Connecting people to where their food comes from has become a more difficult task as many consumers are several generations removed from agriculture. Social media and the Internet have helped minimize that disconnect, but it still is not the same as seeing production agriculture first-hand.
Showing off current farming practices has been the bread and butter for business at Fair Oaks Farms, a major agri-tourism draw for visitors who are not familiar with agriculture. Since 2004, the Fair Oaks, Indiana farm has held tours at one of its 11 dairies and helped educate over 400,000 guests per year at The Dairy Adventure.
Just this past year the farm stepped into the pork world with the addition of The Pig Adventure, and so far it has been a huge success.
The Pig Adventure opened this past summer and for the month of July, Fair Oaks Farms saw 18,475 visitors to the agri-tourism portion, with many of those guests coming specifically to see The Pig Adventure.
Leah Lentini, assistant manager of The Pig Adventure, shares that people who visit the facility will see three different barns. These barns include the farrowing barn, the breeding/gestation barn and the gilt developer unit.
While there, guests see the process of raising pigs including day-to-day farm activities like farrowing, artificial insemination, teeth clipping, tattooing and vaccinating.
The facility houses 2,700 sows that can be viewed from the second floor via many different glass viewing areas. In all, the farm is expected to produce 80- 90,000 piglets per year.
Fun and Learning
Besides seeing live animals, visitors can also learn about the pork industry through a series of videos and interactive activities throughout The Pig Adventure. For instance, upon entering the facility, guests are greeted by a tour guide who is actually on a video monitor and walks them through the process of raising pigs.
Once on the live tour, guests can see workers at the farm ultrasounding sows for pregnancy and then they can try their hand at it on a plastic pig.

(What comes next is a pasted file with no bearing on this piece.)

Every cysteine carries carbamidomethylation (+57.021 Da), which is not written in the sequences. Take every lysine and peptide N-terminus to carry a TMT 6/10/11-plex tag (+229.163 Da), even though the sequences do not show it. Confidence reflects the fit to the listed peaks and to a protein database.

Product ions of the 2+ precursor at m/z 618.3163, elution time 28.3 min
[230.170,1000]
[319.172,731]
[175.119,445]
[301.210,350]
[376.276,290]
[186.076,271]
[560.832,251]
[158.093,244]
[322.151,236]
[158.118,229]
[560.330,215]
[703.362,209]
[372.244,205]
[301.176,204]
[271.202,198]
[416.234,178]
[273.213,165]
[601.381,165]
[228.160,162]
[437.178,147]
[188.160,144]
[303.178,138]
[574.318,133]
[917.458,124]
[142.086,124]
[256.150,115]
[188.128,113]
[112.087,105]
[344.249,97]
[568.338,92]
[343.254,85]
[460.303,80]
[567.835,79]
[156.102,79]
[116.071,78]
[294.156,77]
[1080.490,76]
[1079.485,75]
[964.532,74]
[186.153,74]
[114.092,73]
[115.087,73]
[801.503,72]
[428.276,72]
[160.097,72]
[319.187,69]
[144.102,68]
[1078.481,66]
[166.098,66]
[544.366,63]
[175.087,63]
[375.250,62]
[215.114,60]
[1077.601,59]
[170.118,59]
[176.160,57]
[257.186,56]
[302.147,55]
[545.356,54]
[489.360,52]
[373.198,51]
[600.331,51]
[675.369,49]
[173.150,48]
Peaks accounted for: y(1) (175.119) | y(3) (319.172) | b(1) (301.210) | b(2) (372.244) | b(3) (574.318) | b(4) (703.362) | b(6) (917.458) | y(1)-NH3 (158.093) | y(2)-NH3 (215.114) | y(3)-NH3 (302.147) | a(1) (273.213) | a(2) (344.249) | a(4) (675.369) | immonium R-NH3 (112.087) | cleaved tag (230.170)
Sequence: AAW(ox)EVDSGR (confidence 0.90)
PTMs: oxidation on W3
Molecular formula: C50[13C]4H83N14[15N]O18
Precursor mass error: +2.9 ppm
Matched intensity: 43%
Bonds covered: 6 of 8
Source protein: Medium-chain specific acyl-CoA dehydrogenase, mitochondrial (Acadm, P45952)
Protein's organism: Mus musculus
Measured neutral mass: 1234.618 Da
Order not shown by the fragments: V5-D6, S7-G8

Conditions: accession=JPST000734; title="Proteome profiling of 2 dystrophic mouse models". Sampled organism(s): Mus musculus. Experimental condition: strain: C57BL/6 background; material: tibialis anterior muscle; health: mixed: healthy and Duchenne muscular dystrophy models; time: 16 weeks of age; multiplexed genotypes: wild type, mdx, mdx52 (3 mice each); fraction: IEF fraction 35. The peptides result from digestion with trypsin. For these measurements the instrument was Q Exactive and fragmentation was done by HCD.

“I had one girl find 26 piglets and there are only 27 switches,” says Lentini.
After doing the ultrasound, a printout can be made for visitors to show off their newfound skill to friends and family.
Other activities include scrubbing up and disinfecting in a digital shower, comparing a visitor’s size with a projected pig and learning myth-busting facts from the Talking Hogwash video series.
Lentini says everyone she has spoken with after a tour is amazed at what they learned at The Pig Adventure, and they come away excited to bring someone back with them in the future.
“Everyone that I’ve talked to at the exiting door has said this is way more than they expected,” Lentini relates. “It’s all been very positive, which is awesome.”
The addition of The Pig Adventure came about through a partnership with Belstra Milling Co. in nearby De Motte, Ind.
“About two and a half years ago, the owners of the farm got with the president of Belstra and said, ‘Hey, what would you guys think about doing a pig farm here?’” says Jed Stockton, communications director at Fair Oaks Farms.
That early discussion led to Belstra Milling building its eighth swine operation at Fair Oaks Farms, while also opening up the doors to consumers who may have never seen a pig before.
After expanding into the pork industry, the outlook for Fair Oaks Farms looks very bright.
"Fair Oaks is branching out into different areas,” says Stockton. “This is not just going to be a dairy anymore. This is going to be a one-stop agriculture experience."
New features will include a restaurant, sporting arena and resort with a water park. More farm segments will be added, including a caged laying-hen operation and a fish farm.
"Any aspect of agriculture you could possibly think of, we’re going to have it here so you can come and see how 21st-century agriculture practices are done," Stockton explains.
One of those innovative practices is the use of digesters to create electricity for the farms via the pig and cow nutrient waste. The methane in the manure is also used to power 42 milk trucks that deliver milk as far away as Florida. This is saving the farm from using the equivalent of 2 million gallons of gasoline per year.
“We show people how to farm with less land, less water and less impact on the environment because that’s just the way things are going to have to be done with the number of people we’ll need to feed in the coming years,” adds Stockton.
Editor’s Note: This article was written by Wyatt Bechtel, former associate editor of PorkNetwork.